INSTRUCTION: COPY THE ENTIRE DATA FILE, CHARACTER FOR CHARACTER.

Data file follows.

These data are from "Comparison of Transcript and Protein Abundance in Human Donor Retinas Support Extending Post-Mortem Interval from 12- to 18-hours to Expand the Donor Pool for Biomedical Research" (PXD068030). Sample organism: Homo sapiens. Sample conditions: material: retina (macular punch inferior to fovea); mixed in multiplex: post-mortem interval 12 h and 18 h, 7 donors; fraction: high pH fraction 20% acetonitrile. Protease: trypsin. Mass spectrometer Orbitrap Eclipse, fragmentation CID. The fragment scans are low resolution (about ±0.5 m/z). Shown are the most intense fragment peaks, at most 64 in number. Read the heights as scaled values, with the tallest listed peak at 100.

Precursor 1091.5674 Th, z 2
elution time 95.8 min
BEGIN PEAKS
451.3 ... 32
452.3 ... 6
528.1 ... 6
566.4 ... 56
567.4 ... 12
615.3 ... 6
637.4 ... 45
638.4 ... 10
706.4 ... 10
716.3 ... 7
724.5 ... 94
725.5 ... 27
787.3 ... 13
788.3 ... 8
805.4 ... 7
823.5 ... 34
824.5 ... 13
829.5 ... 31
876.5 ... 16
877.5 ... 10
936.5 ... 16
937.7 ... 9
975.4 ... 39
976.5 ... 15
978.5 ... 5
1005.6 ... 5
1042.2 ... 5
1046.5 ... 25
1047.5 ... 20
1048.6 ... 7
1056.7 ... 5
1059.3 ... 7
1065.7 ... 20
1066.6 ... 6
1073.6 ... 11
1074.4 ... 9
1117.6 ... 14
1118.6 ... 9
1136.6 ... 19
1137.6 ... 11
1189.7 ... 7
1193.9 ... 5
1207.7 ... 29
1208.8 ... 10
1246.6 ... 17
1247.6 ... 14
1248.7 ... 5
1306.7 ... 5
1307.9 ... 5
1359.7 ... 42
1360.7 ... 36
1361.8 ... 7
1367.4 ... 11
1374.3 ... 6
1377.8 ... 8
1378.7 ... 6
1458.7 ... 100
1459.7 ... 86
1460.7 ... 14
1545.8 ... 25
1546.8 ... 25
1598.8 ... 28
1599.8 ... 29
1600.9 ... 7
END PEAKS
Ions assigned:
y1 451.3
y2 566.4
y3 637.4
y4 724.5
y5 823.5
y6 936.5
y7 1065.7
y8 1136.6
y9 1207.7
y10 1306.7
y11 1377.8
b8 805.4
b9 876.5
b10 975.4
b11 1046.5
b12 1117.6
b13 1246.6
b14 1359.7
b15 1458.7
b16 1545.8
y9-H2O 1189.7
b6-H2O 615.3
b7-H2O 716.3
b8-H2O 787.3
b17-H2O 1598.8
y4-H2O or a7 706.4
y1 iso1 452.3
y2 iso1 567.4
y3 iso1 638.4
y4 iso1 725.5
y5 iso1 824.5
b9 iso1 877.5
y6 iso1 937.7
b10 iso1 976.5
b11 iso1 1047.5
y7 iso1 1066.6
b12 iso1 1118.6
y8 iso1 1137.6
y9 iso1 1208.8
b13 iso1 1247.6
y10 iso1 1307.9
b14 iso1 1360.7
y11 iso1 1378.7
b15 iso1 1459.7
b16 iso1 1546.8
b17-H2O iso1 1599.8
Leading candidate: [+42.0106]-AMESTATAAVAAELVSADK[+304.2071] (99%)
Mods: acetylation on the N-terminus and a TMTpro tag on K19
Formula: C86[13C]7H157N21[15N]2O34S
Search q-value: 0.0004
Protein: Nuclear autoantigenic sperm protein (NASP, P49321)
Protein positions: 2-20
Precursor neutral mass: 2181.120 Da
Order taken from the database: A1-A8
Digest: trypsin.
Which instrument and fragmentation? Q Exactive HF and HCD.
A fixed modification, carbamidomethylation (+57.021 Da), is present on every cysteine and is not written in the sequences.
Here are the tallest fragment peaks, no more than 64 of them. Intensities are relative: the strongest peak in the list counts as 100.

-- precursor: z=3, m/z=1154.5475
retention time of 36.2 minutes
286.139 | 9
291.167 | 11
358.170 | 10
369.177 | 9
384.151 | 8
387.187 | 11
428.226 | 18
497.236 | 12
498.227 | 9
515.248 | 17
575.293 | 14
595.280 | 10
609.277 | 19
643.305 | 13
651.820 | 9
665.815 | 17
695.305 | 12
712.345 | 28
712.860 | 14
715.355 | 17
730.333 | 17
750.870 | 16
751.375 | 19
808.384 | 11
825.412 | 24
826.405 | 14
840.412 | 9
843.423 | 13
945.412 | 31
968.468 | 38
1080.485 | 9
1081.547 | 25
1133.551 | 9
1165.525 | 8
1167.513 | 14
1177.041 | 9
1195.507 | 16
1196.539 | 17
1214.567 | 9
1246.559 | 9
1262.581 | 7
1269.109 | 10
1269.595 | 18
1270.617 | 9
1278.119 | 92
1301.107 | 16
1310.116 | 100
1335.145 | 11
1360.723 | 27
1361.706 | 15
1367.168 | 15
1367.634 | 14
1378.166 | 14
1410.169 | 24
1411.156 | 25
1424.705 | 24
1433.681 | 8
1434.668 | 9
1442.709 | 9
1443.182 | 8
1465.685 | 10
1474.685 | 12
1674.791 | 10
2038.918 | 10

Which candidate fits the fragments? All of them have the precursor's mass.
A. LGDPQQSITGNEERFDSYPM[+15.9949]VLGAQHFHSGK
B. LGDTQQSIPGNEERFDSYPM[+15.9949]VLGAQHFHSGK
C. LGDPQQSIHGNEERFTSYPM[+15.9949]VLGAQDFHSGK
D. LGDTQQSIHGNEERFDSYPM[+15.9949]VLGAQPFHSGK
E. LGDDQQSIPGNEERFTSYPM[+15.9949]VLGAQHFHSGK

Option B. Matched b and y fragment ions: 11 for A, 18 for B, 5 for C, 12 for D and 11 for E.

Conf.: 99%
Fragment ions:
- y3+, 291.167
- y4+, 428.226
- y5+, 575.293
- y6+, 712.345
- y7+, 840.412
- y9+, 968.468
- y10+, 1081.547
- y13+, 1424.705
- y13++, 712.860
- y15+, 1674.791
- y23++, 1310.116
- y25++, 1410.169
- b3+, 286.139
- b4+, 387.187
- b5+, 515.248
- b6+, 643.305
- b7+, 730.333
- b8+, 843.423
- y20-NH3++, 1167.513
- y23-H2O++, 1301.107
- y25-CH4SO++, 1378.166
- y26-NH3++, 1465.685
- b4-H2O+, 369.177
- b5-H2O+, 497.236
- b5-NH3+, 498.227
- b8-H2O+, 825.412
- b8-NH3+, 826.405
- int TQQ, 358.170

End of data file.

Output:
These data are from "Comparison of Transcript and Protein Abundance in Human Donor Retinas Support Extending Post-Mortem Interval from 12- to 18-hours to Expand the Donor Pool for Biomedical Research" (PXD068030). Sample organism: Homo sapiens. Sample conditions: material: retina (macular punch inferior to fovea); mixed in multiplex: post-mortem interval 12 h and 18 h, 7 donors; fraction: high pH fraction 20% acetonitrile. Protease: trypsin. Mass spectrometer Orbitrap Eclipse, fragmentation CID. The fragment scans are low resolution (about ±0.5 m/z). Shown are the most intense fragment peaks, at most 64 in number. Read the heights as scaled values, with the tallest listed peak at 100.

Precursor 1091.5674 Th, z 2
elution time 95.8 min
BEGIN PEAKS
451.3 ... 32
452.3 ... 6
528.1 ... 6
566.4 ... 56
567.4 ... 12
615.3 ... 6
637.4 ... 45
638.4 ... 10
706.4 ... 10
716.3 ... 7
724.5 ... 94
725.5 ... 27
787.3 ... 13
788.3 ... 8
805.4 ... 7
823.5 ... 34
824.5 ... 13
829.5 ... 31
876.5 ... 16
877.5 ... 10
936.5 ... 16
937.7 ... 9
975.4 ... 39
976.5 ... 15
978.5 ... 5
1005.6 ... 5
1042.2 ... 5
1046.5 ... 25
1047.5 ... 20
1048.6 ... 7
1056.7 ... 5
1059.3 ... 7
1065.7 ... 20
1066.6 ... 6
1073.6 ... 11
1074.4 ... 9
1117.6 ... 14
1118.6 ... 9
1136.6 ... 19
1137.6 ... 11
1189.7 ... 7
1193.9 ... 5
1207.7 ... 29
1208.8 ... 10
1246.6 ... 17
1247.6 ... 14
1248.7 ... 5
1306.7 ... 5
1307.9 ... 5
1359.7 ... 42
1360.7 ... 36
1361.8 ... 7
1367.4 ... 11
1374.3 ... 6
1377.8 ... 8
1378.7 ... 6
1458.7 ... 100
1459.7 ... 86
1460.7 ... 14
1545.8 ... 25
1546.8 ... 25
1598.8 ... 28
1599.8 ... 29
1600.9 ... 7
END PEAKS
Ions assigned:
y1 451.3
y2 566.4
y3 637.4
y4 724.5
y5 823.5
y6 936.5
y7 1065.7
y8 1136.6
y9 1207.7
y10 1306.7
y11 1377.8
b8 805.4
b9 876.5
b10 975.4
b11 1046.5
b12 1117.6
b13 1246.6
b14 1359.7
b15 1458.7
b16 1545.8
y9-H2O 1189.7
b6-H2O 615.3
b7-H2O 716.3
b8-H2O 787.3
b17-H2O 1598.8
y4-H2O or a7 706.4
y1 iso1 452.3
y2 iso1 567.4
y3 iso1 638.4
y4 iso1 725.5
y5 iso1 824.5
b9 iso1 877.5
y6 iso1 937.7
b10 iso1 976.5
b11 iso1 1047.5
y7 iso1 1066.6
b12 iso1 1118.6
y8 iso1 1137.6
y9 iso1 1208.8
b13 iso1 1247.6
y10 iso1 1307.9
b14 iso1 1360.7
y11 iso1 1378.7
b15 iso1 1459.7
b16 iso1 1546.8
b17-H2O iso1 1599.8
Leading candidate: [+42.0106]-AMESTATAAVAAELVSADK[+304.2071] (99%)
Mods: acetylation on the N-terminus and a TMTpro tag on K19
Formula: C86[13C]7H157N21[15N]2O34S
Search q-value: 0.0004
Protein: Nuclear autoantigenic sperm protein (NASP, P49321)
Protein positions: 2-20
Precursor neutral mass: 2181.120 Da
Order taken from the database: A1-A8
Digest: trypsin.
Which instrument and fragmentation? Q Exactive HF and HCD.
A fixed modification, carbamidomethylation (+57.021 Da), is present on every cysteine and is not written in the sequences.
Here are the tallest fragment peaks, no more than 64 of them. Intensities are relative: the strongest peak in the list counts as 100.

-- precursor: z=3, m/z=1154.5475
retention time of 36.2 minutes
286.139 | 9
291.167 | 11
358.170 | 10
369.177 | 9
384.151 | 8
387.187 | 11
428.226 | 18
497.236 | 12
498.227 | 9
515.248 | 17
575.293 | 14
595.280 | 10
609.277 | 19
643.305 | 13
651.820 | 9
665.815 | 17
695.305 | 12
712.345 | 28
712.860 | 14
715.355 | 17
730.333 | 17
750.870 | 16
751.375 | 19
808.384 | 11
825.412 | 24
826.405 | 14
840.412 | 9
843.423 | 13
945.412 | 31
968.468 | 38
1080.485 | 9
1081.547 | 25
1133.551 | 9
1165.525 | 8
1167.513 | 14
1177.041 | 9
1195.507 | 16
1196.539 | 17
1214.567 | 9
1246.559 | 9
1262.581 | 7
1269.109 | 10
1269.595 | 18
1270.617 | 9
1278.119 | 92
1301.107 | 16
1310.116 | 100
1335.145 | 11
1360.723 | 27
1361.706 | 15
1367.168 | 15
1367.634 | 14
1378.166 | 14
1410.169 | 24
1411.156 | 25
1424.705 | 24
1433.681 | 8
1434.668 | 9
1442.709 | 9
1443.182 | 8
1465.685 | 10
1474.685 | 12
1674.791 | 10
2038.918 | 10

Which candidate fits the fragments? All of them have the precursor's mass.
A. LGDPQQSITGNEERFDSYPM[+15.9949]VLGAQHFHSGK
B. LGDTQQSIPGNEERFDSYPM[+15.9949]VLGAQHFHSGK
C. LGDPQQSIHGNEERFTSYPM[+15.9949]VLGAQDFHSGK
D. LGDTQQSIHGNEERFDSYPM[+15.9949]VLGAQPFHSGK
E. LGDDQQSIPGNEERFTSYPM[+15.9949]VLGAQHFHSGK

Option B. Matched b and y fragment ions: 11 for A, 18 for B, 5 for C, 12 for D and 11 for E.

Conf.: 99%
Fragment ions:
- y3+, 291.167
- y4+, 428.226
- y5+, 575.293
- y6+, 712.345
- y7+, 840.412
- y9+, 968.468
- y10+, 1081.547
- y13+, 1424.705
- y13++, 712.860
- y15+, 1674.791
- y23++, 1310.116
- y25++, 1410.169
- b3+, 286.139
- b4+, 387.187
- b5+, 515.248
- b6+, 643.305
- b7+, 730.333
- b8+, 843.423
- y20-NH3++, 1167.513
- y23-H2O++, 1301.107
- y25-CH4SO++, 1378.166
- y26-NH3++, 1465.685
- b4-H2O+, 369.177
- b5-H2O+, 497.236
- b5-NH3+, 498.227
- b8-H2O+, 825.412
- b8-NH3+, 826.405
- int TQQ, 358.170